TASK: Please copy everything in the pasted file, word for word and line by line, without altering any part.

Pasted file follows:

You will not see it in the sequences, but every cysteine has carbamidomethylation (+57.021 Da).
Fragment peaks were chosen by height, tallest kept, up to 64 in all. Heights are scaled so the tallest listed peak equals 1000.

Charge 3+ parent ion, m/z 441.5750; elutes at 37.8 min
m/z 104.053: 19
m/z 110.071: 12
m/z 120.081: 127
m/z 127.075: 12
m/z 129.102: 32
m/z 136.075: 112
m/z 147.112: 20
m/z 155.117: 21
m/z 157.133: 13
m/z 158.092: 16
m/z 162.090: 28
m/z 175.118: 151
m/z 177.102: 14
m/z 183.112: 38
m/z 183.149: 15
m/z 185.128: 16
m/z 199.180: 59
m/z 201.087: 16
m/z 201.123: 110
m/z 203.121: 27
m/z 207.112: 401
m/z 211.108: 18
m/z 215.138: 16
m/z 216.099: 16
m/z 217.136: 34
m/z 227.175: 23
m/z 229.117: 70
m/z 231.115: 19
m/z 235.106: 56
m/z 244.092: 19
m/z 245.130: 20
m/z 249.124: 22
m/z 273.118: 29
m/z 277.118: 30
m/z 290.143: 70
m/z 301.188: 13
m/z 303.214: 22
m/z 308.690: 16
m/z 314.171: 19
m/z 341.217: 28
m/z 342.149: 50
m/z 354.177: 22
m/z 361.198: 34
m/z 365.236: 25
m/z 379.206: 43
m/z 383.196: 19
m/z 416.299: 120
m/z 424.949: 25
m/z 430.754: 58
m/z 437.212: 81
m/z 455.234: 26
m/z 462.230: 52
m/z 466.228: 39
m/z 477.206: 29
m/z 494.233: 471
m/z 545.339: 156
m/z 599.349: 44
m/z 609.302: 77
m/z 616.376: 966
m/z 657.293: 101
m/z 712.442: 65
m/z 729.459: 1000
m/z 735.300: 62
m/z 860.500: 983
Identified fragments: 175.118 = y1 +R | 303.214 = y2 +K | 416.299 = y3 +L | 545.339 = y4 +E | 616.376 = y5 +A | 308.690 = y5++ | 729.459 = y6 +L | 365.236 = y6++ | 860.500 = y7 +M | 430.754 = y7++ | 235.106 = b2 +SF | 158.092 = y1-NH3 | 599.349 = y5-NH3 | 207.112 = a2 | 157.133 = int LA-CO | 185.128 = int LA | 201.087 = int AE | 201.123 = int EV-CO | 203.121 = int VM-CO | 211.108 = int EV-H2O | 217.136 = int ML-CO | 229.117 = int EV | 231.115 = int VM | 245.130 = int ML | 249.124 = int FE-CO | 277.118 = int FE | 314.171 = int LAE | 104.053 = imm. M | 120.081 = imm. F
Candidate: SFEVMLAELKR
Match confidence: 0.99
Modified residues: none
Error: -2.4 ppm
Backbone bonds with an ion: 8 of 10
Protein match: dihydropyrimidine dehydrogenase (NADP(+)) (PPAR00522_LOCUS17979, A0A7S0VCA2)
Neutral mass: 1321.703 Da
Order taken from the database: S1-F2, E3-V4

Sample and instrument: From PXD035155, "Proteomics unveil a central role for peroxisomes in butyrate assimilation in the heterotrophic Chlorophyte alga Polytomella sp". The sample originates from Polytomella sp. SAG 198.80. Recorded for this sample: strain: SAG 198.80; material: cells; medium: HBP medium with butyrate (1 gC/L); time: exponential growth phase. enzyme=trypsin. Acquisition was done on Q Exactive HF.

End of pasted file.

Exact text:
You will not see it in the sequences, but every cysteine has carbamidomethylation (+57.021 Da).
Fragment peaks were chosen by height, tallest kept, up to 64 in all. Heights are scaled so the tallest listed peak equals 1000.

Charge 3+ parent ion, m/z 441.5750; elutes at 37.8 min
m/z 104.053: 19
m/z 110.071: 12
m/z 120.081: 127
m/z 127.075: 12
m/z 129.102: 32
m/z 136.075: 112
m/z 147.112: 20
m/z 155.117: 21
m/z 157.133: 13
m/z 158.092: 16
m/z 162.090: 28
m/z 175.118: 151
m/z 177.102: 14
m/z 183.112: 38
m/z 183.149: 15
m/z 185.128: 16
m/z 199.180: 59
m/z 201.087: 16
m/z 201.123: 110
m/z 203.121: 27
m/z 207.112: 401
m/z 211.108: 18
m/z 215.138: 16
m/z 216.099: 16
m/z 217.136: 34
m/z 227.175: 23
m/z 229.117: 70
m/z 231.115: 19
m/z 235.106: 56
m/z 244.092: 19
m/z 245.130: 20
m/z 249.124: 22
m/z 273.118: 29
m/z 277.118: 30
m/z 290.143: 70
m/z 301.188: 13
m/z 303.214: 22
m/z 308.690: 16
m/z 314.171: 19
m/z 341.217: 28
m/z 342.149: 50
m/z 354.177: 22
m/z 361.198: 34
m/z 365.236: 25
m/z 379.206: 43
m/z 383.196: 19
m/z 416.299: 120
m/z 424.949: 25
m/z 430.754: 58
m/z 437.212: 81
m/z 455.234: 26
m/z 462.230: 52
m/z 466.228: 39
m/z 477.206: 29
m/z 494.233: 471
m/z 545.339: 156
m/z 599.349: 44
m/z 609.302: 77
m/z 616.376: 966
m/z 657.293: 101
m/z 712.442: 65
m/z 729.459: 1000
m/z 735.300: 62
m/z 860.500: 983
Identified fragments: 175.118 = y1 +R | 303.214 = y2 +K | 416.299 = y3 +L | 545.339 = y4 +E | 616.376 = y5 +A | 308.690 = y5++ | 729.459 = y6 +L | 365.236 = y6++ | 860.500 = y7 +M | 430.754 = y7++ | 235.106 = b2 +SF | 158.092 = y1-NH3 | 599.349 = y5-NH3 | 207.112 = a2 | 157.133 = int LA-CO | 185.128 = int LA | 201.087 = int AE | 201.123 = int EV-CO | 203.121 = int VM-CO | 211.108 = int EV-H2O | 217.136 = int ML-CO | 229.117 = int EV | 231.115 = int VM | 245.130 = int ML | 249.124 = int FE-CO | 277.118 = int FE | 314.171 = int LAE | 104.053 = imm. M | 120.081 = imm. F
Candidate: SFEVMLAELKR
Match confidence: 0.99
Modified residues: none
Error: -2.4 ppm
Backbone bonds with an ion: 8 of 10
Protein match: dihydropyrimidine dehydrogenase (NADP(+)) (PPAR00522_LOCUS17979, A0A7S0VCA2)
Neutral mass: 1321.703 Da
Order taken from the database: S1-F2, E3-V4

Sample and instrument: From PXD035155, "Proteomics unveil a central role for peroxisomes in butyrate assimilation in the heterotrophic Chlorophyte alga Polytomella sp". The sample originates from Polytomella sp. SAG 198.80. Recorded for this sample: strain: SAG 198.80; material: cells; medium: HBP medium with butyrate (1 gC/L); time: exponential growth phase. enzyme=trypsin. Acquisition was done on Q Exactive HF.